a baking

click on the pie for the pie recipe


I found a butternut squash for 50 cents- and in the photo above is what a loaf of bread with home-grown yeast looks like.

To make butternut squash pie (um, this is a pretty standard pumpkin pie):

Peel, cube, seed and bake a whole butternut squash in a roasting pan with a little water, partially covered in a 350F oven until tender. Mash with a potato masher, puree in a blender, in a food processor or with an immersion blender. Cool.

Mix 2 cups of the cooled squash puree with:
scant 1 cup brown sugar, not firmly packed
1 tsp cinnamon
1/2 tsp freshly, finely grated ginger root (you can always use dried)
1/2 tsp freshly grated nutmeg
1/2 tsp ground cloves
scant 1 tsp salt
1-1/2 cups milk and light cream mixed together (I suggest equal amounts- no need to go overboard on richness)
3 med-to-large eggs

This is enough for a 9-10″ pie. Beat this whole mixture together, food-process it, whisk it thoroughly and pour the custard into an unbaked pie shell with a high rim on the crust. Bake at 375F for about 45 minutes, until the filling appears to be set in the center when you give a gentle shake to the pie.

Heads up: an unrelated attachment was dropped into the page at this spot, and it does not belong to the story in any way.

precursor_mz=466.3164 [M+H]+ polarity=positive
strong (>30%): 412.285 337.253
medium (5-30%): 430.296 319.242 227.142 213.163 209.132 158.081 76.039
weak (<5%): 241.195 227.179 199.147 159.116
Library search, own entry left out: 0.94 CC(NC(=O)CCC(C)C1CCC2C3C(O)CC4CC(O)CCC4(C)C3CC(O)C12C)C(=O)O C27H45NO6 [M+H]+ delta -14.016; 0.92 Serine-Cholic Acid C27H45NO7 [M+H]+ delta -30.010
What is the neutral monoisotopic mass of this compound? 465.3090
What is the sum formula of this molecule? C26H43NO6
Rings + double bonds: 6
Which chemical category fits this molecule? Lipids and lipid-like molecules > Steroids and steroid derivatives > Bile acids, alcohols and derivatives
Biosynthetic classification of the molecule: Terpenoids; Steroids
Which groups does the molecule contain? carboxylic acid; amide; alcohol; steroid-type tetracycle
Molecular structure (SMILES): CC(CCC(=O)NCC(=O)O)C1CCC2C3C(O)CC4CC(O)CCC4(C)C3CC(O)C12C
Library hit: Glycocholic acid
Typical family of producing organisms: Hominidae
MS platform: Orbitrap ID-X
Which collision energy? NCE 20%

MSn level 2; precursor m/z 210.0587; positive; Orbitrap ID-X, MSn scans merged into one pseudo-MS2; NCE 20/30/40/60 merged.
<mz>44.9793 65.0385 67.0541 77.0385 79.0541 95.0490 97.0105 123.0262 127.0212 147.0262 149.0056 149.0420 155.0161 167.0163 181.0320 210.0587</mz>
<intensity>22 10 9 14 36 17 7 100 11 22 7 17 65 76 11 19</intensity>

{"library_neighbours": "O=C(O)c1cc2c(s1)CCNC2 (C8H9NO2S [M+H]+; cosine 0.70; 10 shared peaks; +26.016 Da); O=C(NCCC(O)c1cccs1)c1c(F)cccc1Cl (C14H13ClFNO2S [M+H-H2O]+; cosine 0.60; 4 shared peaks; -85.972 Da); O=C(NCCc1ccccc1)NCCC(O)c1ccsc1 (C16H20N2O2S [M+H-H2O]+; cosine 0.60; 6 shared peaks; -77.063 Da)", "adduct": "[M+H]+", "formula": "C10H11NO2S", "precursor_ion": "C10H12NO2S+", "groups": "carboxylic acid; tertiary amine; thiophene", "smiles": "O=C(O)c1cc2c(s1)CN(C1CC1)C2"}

Try Acorn, Hubbard, Turk’s Cap, or Kabocha squash if you can lay hands on them- I think I’ve used most of these winter squash varietals for pie or bread at one time or another. This beautiful vegetable has always been treasured by Indigenous people in North America because they not only taste wonderful and are incredibly nutritious (lots of vitamins A and C, fiber, antioxidants- and quite literally scores of other nutrients- truly a superfood); they store well and they lend themselves to versatile preparations.